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To CPR or NOT to CPR: ICMR releases draft position paper on DNAR for doctors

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medical dialogues

CPR is performed as a part of the medical treatment in such patients in an effort to revive them. However, death is inevitable in certain situations at the terminal stage of disease, and providing CPR may only increase the suffering of such patients

New Delhi: To resuscitate a patient, sometimes becomes a serious ethical dilemma for medical practitioners. For patients with incurable long term illness or living on the end of life care, resuscitation only adds to their prolonged illness and misery of the patient.

While many western countries have the concept of “Do Not Resuscitate” or DNR in place, a similar concept has been till now in a very nascent stages in India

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A meeting regarding Consultation on “Do Not Attempt Resuscitation” (DNAR) was held yesterday at ICMR headquarters under the chairmanship of Prof. Balram Bhargava Secretary Department of Health Research and DG ICMR.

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The meeting was attended by National President of Indian Medical Association, ICMR Central Ethics Committee on Human Research and about 60 – 70 stakeholders including senior administrators, clinicians, Directors, Critical Care physicians, palliative care, nursing, hospice case, social scientists, Patient right groups, NGO’s, ethicists, theologians, religious representatives, hospital accreditation board, industry, journal editors, public health experts, health care workers, patient and public representatives, Ethics committee members, Government departments, World Health Organization and communication media persons to discuss clinical, Legal and Societal aspects of DNAR document.

ICMR has drafted a position paper on ‘Do Not Attempt Resuscitation (DNAR)’ with the help of a multi-disciplinary team of experts, which would guide treating physicians to take the decision whether or not to perform the Cardiopulmonary Resuscitation (CPR) on the background of incurable disease where the patient’s chances of survival are extremely low.

CPR is performed as a part of the medical treatment in such patients in an effort to revive them. However, death is inevitable in certain situations at the terminal stage of disease, and providing CPR may only increase the suffering of such patients. The main purpose of the document is to not prolong the suffering of the patient, preserve the dignity in death and to preserve the mutual trust and respect between the treating physicians and patients. It facilitates the process of informed decision making ensuring discussion, opportunity for a clear understanding in private about DNAR and its implications.

The document highlights that the treating physician should deliver complete information to patient/ surrogate to enable them to understand the implications of CPR in the context of the incurability of the disease and the almost impossible chance of meaningful survival or quality of life, and to understand about DNAR.

The document also provides an algorithm for DNAR decision making which would guide the physicians in making the right decisions about treatment on case to case basis. It also stresses about the importance of continuing supportive and compassionate care of the patient. The patient/ surrogate information sheet in the document clarifies the terminologies that have been used to explain in simple words how the decisions would be arrived at by the physician. The document also has a one page DNAR form on which the wishes of the patient/ surrogate/ and physician would be recorded.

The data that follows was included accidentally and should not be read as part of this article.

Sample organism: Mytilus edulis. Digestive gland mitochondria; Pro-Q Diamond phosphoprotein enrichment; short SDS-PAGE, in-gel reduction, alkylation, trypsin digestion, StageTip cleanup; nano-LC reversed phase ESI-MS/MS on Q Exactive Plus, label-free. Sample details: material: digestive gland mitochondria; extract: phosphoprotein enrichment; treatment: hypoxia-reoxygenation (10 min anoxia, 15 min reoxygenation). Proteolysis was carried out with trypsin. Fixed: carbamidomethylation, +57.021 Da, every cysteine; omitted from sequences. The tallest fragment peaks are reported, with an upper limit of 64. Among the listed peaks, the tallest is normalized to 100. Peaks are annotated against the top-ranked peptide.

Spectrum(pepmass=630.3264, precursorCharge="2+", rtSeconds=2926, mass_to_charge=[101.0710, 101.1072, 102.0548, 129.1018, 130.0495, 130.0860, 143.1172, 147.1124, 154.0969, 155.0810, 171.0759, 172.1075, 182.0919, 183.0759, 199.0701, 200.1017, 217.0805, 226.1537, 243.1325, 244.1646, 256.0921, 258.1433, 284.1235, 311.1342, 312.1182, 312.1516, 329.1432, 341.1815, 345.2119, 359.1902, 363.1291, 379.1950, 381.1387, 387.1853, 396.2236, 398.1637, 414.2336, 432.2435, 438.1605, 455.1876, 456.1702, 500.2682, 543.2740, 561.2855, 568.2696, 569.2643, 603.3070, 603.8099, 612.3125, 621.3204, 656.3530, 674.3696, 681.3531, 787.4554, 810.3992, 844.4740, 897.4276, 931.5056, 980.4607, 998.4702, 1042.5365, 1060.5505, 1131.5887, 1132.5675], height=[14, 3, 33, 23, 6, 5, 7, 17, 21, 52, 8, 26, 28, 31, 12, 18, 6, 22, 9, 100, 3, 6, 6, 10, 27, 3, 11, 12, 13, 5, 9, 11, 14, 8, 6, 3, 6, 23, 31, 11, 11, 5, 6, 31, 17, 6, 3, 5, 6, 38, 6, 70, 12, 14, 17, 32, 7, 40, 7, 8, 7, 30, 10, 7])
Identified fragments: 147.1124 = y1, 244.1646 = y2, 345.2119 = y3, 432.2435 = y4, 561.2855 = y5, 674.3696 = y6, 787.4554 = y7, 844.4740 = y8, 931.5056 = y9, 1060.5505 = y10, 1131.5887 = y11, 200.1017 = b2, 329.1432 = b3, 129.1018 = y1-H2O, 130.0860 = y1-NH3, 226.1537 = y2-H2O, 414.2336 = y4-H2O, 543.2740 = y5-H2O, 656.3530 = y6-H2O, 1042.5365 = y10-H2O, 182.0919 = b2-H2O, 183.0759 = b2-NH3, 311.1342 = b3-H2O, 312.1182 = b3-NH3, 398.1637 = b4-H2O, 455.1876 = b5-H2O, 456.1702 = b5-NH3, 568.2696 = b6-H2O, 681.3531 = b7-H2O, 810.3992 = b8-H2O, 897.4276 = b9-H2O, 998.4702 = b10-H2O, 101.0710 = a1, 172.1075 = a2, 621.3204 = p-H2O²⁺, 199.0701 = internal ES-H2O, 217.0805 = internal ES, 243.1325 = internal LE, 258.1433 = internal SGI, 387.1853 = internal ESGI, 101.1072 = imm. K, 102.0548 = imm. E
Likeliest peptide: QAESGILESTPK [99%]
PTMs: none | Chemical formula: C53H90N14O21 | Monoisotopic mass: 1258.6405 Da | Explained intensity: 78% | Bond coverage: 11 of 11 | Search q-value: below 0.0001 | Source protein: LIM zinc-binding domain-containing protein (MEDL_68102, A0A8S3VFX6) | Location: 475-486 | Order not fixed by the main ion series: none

Read Also: Key takeaways from ICMR draft guideline on ‘Do Not Attempt Resuscitation’

During the meeting Prof. Bhargava said, “Doctors would benefit from a guidance document to be able to discuss with their terminally ill patients on decisions related to do not attempt resuscitation”.

Dr. Prashant Mathur, Director NCDIR Bangalore said, “Implementation of the Do Not Attempt Resuscitation (DNAR) guidelines will require improved communication skills between doctors and patients/ family members to reassure good medical and compassionate care”.

Dr. Roli Mathur, Head ICMR Bioethics Unit said, “This is an open national consultation and the call was posted on ICMR website to any patient or public representative to freely register and participate so that they can also have a voice in policy development”.

The document is the consequence of the efforts put in by a group of experts to help overcome the increasing psychological, emotional and financial burden on the patients and their families. The position paper will be finalized for release based on the inputs from the national consultation.

Read Also: Key takeaways from ICMR draft guideline on ‘Do Not Attempt Resuscitation’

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3 comment(s) on To CPR or NOT to CPR: ICMR releases draft position paper on DNAR for doctors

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  1. The proposed document should be forwarded to the Supreme Court so that all lawyers and public are aware about this.Thus should be explained in IMA meetings so that all doctors of every speciality are aware about this.Ghis should be included in the curriculum for MBBS just like CPR.

  2. The proposed guidelines by ICMR should go to Supreme Court to make it legalised( legal document) so that no case can be booked in CPA by the patient relations later on.

  3. user
    Promod Kumar Kohli December 4, 2019, 2:13 pm

    How can ICMR recommend something in violation of the Supreme Court order giving guidelines & protocols for Advance Directive and Withdrawl & Withholding of life supports in Common Cause v Union of India ?